How Understanding Yourself Can Help in Building Healthier Relationships

Do you find love to be easy, difficult like a tug of war, or something you run from? We all have goals for our personal relationships or more commonly said in our generation,.. #RelationshipGoals. When two people get into a relationship, they each bring their own set of experiences from previous relationships and family-of-origin (family in which we were born or grew up in). Our family-of-origin influence the way we express our emotions, how we love, and how we view ourselves and the world. If you grew up in a critical, angry, or abusive family then you may have a negative view of yourself, others, and the world. This view may hold you back in relationships whether it is by becoming insecure about your partner’s feelings toward you or not seeking out relationships in fear of rejection, abandonment, or loss. If you grew up with parents who told you good things about yourself and openly expressed love then it’s likely that it’s easier to give and receive love and feel more secure in relationships. Our early relationships especially with our parents or caregivers shape the way we approach and behave in intimate relationships. John Bowlby first explained this through Attachment theory and identified attachment styles as being either secure or insecure. Mary Ainsworth later developed this theory through her study called A Strange Situation which explored varying forms of attachment; secure, insecure avoidant, ambivalent, and disorganized. Someone with secure attachment is able to openly give and receive love, and feel secure in relationships. Avoidant attachment style may avoid relationships or have no desire to become attached in a relationship. Anxious/Ambivalent attachment style is resistant where it may feel like a push and pull in a relationship. “Bowlby (1977) suggested that this pattern stems from attachment experiences that give rise to anxiety and doubt about the availability and responsiveness of significant attachment figures” (Bradford, Lyddon & Nelson, 1993). If you had parents or caregivers who were unreliable or absent either physically or emotionally then you might expect relationships to end and people to leave. Whatever your story, learning about Attachment styles can help explain the way you experience love. In the book Attachments: Why You Love, Feel, and Act The Way You Do, Clinton & Sibcy (2002) describe the viewpoint of each attachment style:  
Avoidant Ambivalent Disorganized Secure
•    I am worthy of love and Im capable of getting love and support I need. •    I am not worthy of love, Im not capable of getting love I need without being angry and clingy. •    I am not worthy of love, Im not capable of getting the love I need without being angry and clingy. •    I am worthy of love, I am capable of getting love and support I need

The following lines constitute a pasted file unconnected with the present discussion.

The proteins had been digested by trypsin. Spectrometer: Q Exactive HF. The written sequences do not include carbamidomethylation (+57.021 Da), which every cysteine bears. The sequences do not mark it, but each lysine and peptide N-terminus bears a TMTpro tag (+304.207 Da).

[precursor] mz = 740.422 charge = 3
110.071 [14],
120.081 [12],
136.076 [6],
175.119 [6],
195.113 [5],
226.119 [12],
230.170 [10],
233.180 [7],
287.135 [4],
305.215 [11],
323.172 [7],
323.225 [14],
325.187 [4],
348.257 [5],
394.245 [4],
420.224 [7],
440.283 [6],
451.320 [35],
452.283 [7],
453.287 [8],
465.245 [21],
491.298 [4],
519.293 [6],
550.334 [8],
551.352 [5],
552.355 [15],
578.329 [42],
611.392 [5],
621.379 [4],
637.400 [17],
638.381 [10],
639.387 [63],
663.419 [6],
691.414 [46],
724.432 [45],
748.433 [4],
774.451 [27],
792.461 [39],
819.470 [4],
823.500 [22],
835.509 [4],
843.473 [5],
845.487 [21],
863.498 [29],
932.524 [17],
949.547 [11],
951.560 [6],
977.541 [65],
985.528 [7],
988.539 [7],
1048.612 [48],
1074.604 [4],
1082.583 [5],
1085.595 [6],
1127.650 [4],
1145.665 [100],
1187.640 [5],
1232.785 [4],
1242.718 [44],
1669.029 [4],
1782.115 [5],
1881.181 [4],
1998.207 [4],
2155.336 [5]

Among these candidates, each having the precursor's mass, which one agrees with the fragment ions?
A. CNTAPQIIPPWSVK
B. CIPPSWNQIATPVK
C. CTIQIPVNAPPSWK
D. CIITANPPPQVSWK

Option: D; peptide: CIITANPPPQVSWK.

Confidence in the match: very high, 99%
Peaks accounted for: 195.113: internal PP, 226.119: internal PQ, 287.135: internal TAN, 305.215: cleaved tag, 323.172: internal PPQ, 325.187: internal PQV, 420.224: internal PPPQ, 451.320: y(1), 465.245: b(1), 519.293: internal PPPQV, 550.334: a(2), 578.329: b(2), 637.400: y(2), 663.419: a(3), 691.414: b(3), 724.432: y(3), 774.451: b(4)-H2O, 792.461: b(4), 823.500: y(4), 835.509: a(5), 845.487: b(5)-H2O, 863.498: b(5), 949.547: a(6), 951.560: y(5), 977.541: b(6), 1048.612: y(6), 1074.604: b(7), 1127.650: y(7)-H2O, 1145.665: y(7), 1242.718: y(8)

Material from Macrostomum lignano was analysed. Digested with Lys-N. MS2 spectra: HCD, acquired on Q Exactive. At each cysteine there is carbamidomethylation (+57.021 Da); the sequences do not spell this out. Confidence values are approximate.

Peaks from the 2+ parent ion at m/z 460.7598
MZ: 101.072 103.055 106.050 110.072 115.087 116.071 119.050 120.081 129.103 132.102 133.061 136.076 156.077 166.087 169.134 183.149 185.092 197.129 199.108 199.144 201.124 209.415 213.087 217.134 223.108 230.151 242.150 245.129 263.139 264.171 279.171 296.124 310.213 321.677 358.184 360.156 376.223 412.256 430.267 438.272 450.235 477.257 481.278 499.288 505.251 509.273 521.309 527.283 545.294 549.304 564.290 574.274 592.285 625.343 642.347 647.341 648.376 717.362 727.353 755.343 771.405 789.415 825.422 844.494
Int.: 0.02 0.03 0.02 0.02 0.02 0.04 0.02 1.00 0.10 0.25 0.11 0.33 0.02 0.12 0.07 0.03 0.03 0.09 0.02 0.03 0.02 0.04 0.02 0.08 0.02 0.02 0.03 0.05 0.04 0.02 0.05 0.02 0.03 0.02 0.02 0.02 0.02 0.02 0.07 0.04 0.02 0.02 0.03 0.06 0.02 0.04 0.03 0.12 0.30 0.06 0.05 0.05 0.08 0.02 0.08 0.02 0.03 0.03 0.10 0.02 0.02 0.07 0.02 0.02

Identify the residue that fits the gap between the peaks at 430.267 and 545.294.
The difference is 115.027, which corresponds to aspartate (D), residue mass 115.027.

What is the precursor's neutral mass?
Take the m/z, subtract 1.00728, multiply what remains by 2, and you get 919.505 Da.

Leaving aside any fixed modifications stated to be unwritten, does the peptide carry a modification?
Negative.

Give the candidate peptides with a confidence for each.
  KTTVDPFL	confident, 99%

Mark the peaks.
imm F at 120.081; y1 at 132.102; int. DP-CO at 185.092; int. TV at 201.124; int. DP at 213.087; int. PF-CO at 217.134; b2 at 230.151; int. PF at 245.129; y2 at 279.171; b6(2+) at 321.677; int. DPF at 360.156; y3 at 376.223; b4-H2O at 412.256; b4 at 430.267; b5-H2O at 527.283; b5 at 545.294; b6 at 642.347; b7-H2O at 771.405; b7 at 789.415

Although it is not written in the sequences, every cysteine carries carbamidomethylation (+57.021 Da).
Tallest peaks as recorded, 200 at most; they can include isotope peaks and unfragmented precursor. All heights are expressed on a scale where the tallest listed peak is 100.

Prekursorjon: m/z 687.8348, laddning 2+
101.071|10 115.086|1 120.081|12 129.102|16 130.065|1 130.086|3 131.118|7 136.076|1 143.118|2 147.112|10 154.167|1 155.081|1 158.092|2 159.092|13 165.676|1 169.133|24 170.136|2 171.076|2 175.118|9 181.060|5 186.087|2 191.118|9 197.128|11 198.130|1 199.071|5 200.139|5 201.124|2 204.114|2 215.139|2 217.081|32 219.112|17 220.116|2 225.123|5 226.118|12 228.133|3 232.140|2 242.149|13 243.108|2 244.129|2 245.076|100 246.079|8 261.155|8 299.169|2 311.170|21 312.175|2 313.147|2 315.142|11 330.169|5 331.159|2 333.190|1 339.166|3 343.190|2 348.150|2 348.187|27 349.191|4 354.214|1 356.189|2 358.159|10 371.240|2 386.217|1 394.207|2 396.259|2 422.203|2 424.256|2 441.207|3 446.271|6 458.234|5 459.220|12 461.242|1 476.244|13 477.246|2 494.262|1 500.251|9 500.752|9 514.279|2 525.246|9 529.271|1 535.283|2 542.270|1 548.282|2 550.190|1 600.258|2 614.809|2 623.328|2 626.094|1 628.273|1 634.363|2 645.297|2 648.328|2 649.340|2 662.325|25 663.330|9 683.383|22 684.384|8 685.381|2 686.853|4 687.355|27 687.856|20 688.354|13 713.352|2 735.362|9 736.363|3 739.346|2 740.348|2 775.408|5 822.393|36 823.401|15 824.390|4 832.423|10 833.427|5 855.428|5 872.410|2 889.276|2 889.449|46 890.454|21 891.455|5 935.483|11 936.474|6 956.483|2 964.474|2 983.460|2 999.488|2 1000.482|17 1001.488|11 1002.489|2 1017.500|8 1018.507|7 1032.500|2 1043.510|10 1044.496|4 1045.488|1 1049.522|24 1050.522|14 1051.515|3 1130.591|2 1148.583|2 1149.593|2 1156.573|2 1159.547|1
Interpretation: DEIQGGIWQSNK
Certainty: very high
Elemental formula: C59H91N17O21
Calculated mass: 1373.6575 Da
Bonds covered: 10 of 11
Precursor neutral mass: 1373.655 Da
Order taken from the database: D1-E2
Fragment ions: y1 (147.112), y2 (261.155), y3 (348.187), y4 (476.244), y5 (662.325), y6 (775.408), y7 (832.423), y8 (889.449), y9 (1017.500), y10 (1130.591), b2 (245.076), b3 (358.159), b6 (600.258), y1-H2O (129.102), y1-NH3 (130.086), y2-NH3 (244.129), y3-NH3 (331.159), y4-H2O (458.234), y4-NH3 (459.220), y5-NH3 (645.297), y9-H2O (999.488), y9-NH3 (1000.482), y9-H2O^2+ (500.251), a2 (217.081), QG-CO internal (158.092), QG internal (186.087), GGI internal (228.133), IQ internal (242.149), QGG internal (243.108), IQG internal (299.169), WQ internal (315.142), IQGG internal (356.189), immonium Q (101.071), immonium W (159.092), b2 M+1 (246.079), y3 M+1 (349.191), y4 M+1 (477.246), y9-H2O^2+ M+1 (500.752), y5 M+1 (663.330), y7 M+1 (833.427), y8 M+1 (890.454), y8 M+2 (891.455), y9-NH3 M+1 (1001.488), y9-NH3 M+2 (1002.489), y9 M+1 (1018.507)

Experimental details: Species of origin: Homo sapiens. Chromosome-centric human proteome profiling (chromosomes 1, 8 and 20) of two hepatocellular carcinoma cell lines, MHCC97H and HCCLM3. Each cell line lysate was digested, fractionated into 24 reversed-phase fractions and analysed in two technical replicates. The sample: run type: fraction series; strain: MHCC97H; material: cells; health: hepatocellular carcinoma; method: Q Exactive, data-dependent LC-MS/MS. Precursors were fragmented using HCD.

•    Others are unwilling or incapable of loving me. •    Others are capable of meeting my needs but do not do so because of my flaws. •    Others are unable to meet my needs •    Others are willing and able to love me (p.50).
•    Others are not trustworthy, they are unreliable when it comes to meeting my needs •    Others are trustworthy and reliable but might abandon me because of my worthlessness. •    Others are not trustworthy or reliable, others are abusive and I deserve it.
Being aware of the way you love can help improve your approach to relationships and change these patterns that are no longer helpful. Therapy can be beneficial in helping bring awareness of the effects of past attachment experiences on current relationships and in developing a more secure sense of self (Bradford, Lyddon, & Nelson, 1993). Individual or couples therapy can provide a safe space to explore the origins of pain and recognize where the need is for healing so you may move forward in meeting your #RelationshipGoals.

Written by 

Mara holds a Master of Arts degree from Dallas Baptist University and a Bachelors of Arts Degree from University of Texas at Dallas. Mara has experience working with children, adolescents and adults and is warm, confidential and non judgemental. Mara has worked with people adjusting to change, victims of domestic violence and trauma, people experiencing anxiety and depression, refugees and victims of human trafficking, people experiencing work and family stresses, persons with mental illness, and people wanting to better understand their emotions and experience personal growth. Mara uses a variety of technques to help individuals clarify goals, take steps toward personal growth, better understand situations and conflicts, gain new perspectives, and experience resolution of conflicts and concerns.